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Review: The 2018 Triumph Bonneville Bobber Black

Review: The 2018 Triumph Bonneville Bobber Black
This time last year, I was in Madrid riding the then-new Triumph Bonneville Bobber. Fast forward twelve months, and I’ve just hopped off the follow-up Bobber Black, in Marbella on Spain’s Costa del Sol.

Madrid was a beautiful city, surrounded by incredible motorcycling country. But the riding between Marbella and Ronda is even better. In the same way, I loved the vanilla Bobber when I first rode it but the Bobber Black is just that little bit sweeter.

Review: The 2018 Triumph Bonneville Bobber Black
In basic terms, the Bobber Black is a murdered-out ‘standard’ Bobber with an upgraded front end. It gets a drop in front wheel size from 19” to 16”, beefier 47mm Showa forks (versus the original’s 41mm KYB units), and an extra brake disc with Brembo calipers.

Barring one or two other updates, it’s essentially the same bike. Same hardtail-look frame, same ‘high torque’ 1200cc motor, and the same solo rider setup. The price differs though; the Black costs a grand-and-a-quarter more than its sibling in the US.

Review: The 2018 Triumph Bonneville Bobber Black
The first-gen Bobber was a runaway success—selling twice as fast as Triumph expected. It’s actually the fastest selling model in the 115-year history of the British marque: Not bad for a single-seater that caused half the internet to throw toys out of the cot over the idea of a factory ‘bobber.’

While all this was going on, the Bobber Black was patiently waiting in the wings. It was developed alongside the original Bobber and the idea, according to Triumph’s head of brand management, Miles Perkins, was to offer up more than one kind of Bob.

Review: The 2018 Triumph Bonneville Bobber Black
There’s the original flavor, for those after a classic vibe, and now the Black, for riders wanting a more aggressive stance and a higher spec.

So do the upgrades really make the Black that much better? Or did I hop a plane from Cape Town to Spain—and get snowbound in Amsterdam along the way—for nothing?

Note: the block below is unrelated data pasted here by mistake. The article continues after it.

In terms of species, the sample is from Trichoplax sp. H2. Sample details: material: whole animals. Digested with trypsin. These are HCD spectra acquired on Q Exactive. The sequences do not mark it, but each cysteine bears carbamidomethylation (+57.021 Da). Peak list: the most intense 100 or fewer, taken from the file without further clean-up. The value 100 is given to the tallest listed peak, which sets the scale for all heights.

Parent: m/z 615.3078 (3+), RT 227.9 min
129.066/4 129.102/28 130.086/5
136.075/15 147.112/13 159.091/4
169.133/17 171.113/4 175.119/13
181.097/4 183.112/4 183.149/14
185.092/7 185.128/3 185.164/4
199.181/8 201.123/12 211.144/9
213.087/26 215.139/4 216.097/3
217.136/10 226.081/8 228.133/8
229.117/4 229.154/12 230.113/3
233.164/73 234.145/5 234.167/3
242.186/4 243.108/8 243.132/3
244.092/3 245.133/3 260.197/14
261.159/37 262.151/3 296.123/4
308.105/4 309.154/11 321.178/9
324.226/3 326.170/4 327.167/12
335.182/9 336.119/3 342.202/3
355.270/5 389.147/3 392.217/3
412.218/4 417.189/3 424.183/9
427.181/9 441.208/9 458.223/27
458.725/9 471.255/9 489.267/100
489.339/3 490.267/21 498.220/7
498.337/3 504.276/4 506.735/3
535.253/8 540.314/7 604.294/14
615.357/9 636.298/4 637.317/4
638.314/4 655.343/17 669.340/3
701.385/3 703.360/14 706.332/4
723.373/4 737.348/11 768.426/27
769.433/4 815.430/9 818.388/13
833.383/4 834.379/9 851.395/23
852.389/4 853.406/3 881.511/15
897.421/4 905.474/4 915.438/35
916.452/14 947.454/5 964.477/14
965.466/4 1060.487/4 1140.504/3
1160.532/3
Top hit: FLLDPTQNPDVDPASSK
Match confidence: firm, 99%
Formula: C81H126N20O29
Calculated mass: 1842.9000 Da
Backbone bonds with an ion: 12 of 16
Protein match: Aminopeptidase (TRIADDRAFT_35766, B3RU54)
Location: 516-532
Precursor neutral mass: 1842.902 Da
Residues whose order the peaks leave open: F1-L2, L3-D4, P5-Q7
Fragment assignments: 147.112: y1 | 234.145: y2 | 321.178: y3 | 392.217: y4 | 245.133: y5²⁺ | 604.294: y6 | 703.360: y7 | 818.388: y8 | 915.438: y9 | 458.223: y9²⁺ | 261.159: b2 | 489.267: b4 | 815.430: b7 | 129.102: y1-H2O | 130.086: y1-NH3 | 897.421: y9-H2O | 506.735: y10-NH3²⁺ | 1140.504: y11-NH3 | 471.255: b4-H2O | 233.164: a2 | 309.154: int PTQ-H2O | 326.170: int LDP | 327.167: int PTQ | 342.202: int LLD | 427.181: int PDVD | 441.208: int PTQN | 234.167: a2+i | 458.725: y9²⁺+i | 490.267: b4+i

Review: The 2018 Triumph Bonneville Bobber Black
Before I hit the road with the Bobber Black, I had some time to take in the details. I’ve gushed previously about the Bobber’s sublime finishes and old school looks, and the way Triumph has managed to hide the modern technology. And on the Black, all of that still rings true.

That gorgeous swing cage and hidden mono-shock: check. A catalytic convertor that you can’t see: check. Faux carbs that are so pretty I can’t hate them: check. Classy ribbed fenders and a period-correct rear fender bracket: check.

Review: The 2018 Triumph Bonneville Bobber Black
Except now, almost everything is—you guessed it—black. The engine covers, exhausts, handlebars, foot controls, levers, risers and wheels hubs have all been blacked-out. Heck, even the gearshift linkage and the aluminum seat pan have gone midnight.

A couple of parts have selectively been left alone, to add just the right amount of contrast. As for that cute 2.4-gallon tank and the fenders, you’ve got two choices: the base model jet black gloss (my favorite by far), or the slightly more costly matt jet black (below).

Review: The 2018 Triumph Bonneville Bobber Black
It’s the stance where the Bobber Black really differs visually from its fairer sibling, though. Even though the front rim is the same width on both bikes (2.5”), on the Black it’s smaller and wears wider rubber. Combine that with the chunkier forks, and you’ve got a bike that looks even more purposeful and muscular.

The rider ergonomics are also exactly the same as the Bobber’s, which caught me by surprise. I was convinced Triumph would add different handlebars or forward pegs, but they left the drag-style bars, mid-mounted pegs and solo seat exactly where they are. Which in retrospect makes a lot more sense, since the Bobber is actually a surprisingly comfortable ride.

Review: The 2018 Triumph Bonneville Bobber Black
You can still adjust the cantilevered solo seat between up-and-forward and down-and-back, and you can still adjust the angle of the speedo to suit you. And I still wouldn’t bother with either adjustment—especially since I previously found the Bobber’s down-and-back seat position a bit too stretched out for my liking.

A look at the cockpit reveals a couple of new additions. There’s now an LED headlight to match the rest of the bike’s LED lighting, complete with a pretty daytime running light. And the left switchgear now includes a cruise control button.

Review: The 2018 Triumph Bonneville Bobber Black
It’s a basic setup; hit the button to activate it, then hit it again to set your speed. Tap it once more—or grab the throttle or brake—and it’s off. The simplicity of it is great in theory, but I found that the button needed a really hard squeeze to work (my thick winter gloves probably didn’t help). I also missed the ability to adjust my speed while cruising that you’d find on most systems.

I’ve always loved the Bobber’s analog/digital combo speedo, and the amount of info that it packs in—including a fuel gauge, gear position indicator and consumption info. And the adjustable levers, slick bar-end mirrors and easy-to-use switches are all huge plusses—even if the switchgear housings are so darn big.